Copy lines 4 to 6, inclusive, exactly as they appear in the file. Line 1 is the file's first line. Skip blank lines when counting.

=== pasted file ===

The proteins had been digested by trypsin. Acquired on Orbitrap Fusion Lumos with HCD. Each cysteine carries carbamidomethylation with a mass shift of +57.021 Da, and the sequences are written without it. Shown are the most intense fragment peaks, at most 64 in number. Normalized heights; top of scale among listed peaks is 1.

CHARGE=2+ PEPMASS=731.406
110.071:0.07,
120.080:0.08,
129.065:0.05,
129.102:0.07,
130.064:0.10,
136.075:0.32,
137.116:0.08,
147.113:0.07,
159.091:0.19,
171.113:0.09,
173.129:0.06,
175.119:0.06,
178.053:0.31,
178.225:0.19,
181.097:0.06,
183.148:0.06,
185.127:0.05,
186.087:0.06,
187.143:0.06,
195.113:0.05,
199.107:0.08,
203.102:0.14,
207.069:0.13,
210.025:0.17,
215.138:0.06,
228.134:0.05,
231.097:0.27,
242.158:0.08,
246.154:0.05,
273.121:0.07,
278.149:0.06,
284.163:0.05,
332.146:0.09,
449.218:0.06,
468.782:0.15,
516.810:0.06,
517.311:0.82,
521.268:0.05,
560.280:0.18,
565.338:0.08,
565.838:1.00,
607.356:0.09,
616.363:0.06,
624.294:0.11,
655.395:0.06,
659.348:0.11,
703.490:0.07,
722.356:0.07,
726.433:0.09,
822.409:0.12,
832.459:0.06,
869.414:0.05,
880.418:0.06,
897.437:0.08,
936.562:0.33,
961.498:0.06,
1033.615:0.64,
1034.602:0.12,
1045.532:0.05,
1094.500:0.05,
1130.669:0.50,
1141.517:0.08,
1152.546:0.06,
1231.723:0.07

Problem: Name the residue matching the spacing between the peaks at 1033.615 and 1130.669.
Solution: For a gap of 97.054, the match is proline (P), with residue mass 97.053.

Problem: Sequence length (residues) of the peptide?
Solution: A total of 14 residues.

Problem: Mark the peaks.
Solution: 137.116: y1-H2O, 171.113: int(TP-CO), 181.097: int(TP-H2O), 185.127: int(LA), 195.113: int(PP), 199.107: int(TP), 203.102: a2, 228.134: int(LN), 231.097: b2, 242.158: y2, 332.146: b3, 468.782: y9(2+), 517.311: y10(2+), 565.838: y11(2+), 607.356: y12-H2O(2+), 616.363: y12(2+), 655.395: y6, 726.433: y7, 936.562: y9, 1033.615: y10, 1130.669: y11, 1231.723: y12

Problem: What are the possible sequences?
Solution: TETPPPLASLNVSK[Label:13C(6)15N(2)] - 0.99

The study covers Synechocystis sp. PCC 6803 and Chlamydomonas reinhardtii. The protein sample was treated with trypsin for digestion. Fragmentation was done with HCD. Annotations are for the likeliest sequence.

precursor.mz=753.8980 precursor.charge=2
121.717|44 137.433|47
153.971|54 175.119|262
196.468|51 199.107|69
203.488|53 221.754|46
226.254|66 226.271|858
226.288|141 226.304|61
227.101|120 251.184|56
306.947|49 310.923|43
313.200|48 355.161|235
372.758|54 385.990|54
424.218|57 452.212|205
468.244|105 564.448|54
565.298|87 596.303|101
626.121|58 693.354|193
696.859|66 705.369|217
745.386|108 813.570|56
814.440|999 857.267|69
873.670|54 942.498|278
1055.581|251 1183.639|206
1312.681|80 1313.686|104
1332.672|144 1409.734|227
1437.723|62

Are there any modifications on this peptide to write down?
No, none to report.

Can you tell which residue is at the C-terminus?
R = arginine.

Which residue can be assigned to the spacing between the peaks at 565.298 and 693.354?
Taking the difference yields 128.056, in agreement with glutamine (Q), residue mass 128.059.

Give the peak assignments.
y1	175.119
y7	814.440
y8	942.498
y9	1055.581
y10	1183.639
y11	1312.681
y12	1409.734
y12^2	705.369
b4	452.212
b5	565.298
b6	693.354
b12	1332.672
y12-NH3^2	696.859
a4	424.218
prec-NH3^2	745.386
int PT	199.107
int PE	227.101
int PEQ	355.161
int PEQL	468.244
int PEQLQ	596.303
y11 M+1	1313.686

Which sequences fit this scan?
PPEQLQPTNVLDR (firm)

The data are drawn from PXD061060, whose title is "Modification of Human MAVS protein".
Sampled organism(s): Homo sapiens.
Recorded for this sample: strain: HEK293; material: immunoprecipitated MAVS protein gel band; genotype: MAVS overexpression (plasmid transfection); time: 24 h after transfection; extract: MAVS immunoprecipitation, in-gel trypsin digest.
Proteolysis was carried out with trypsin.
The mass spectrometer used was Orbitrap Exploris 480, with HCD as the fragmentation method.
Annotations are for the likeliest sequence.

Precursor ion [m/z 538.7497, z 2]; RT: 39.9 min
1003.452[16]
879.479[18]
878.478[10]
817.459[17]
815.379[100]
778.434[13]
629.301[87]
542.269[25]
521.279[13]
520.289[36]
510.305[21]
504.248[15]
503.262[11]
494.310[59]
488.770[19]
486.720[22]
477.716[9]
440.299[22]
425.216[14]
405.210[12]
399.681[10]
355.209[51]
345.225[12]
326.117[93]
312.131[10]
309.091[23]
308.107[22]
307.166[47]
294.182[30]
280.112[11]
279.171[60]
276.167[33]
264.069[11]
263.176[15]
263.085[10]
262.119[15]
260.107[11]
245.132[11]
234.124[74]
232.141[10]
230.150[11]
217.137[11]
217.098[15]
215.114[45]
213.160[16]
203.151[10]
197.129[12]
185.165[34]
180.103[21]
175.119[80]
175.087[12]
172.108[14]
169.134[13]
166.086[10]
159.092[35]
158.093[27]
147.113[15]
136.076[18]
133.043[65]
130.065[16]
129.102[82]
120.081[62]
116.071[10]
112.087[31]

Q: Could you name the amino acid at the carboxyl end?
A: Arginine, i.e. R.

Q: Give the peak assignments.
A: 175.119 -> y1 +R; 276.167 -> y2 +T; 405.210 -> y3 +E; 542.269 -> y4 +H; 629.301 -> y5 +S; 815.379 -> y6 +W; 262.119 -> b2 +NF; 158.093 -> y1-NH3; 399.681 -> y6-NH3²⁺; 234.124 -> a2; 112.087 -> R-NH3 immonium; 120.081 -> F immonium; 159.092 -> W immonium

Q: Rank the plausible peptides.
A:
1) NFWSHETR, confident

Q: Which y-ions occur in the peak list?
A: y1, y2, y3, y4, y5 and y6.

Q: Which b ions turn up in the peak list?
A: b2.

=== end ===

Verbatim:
120.080:0.08,
129.065:0.05,
129.102:0.07,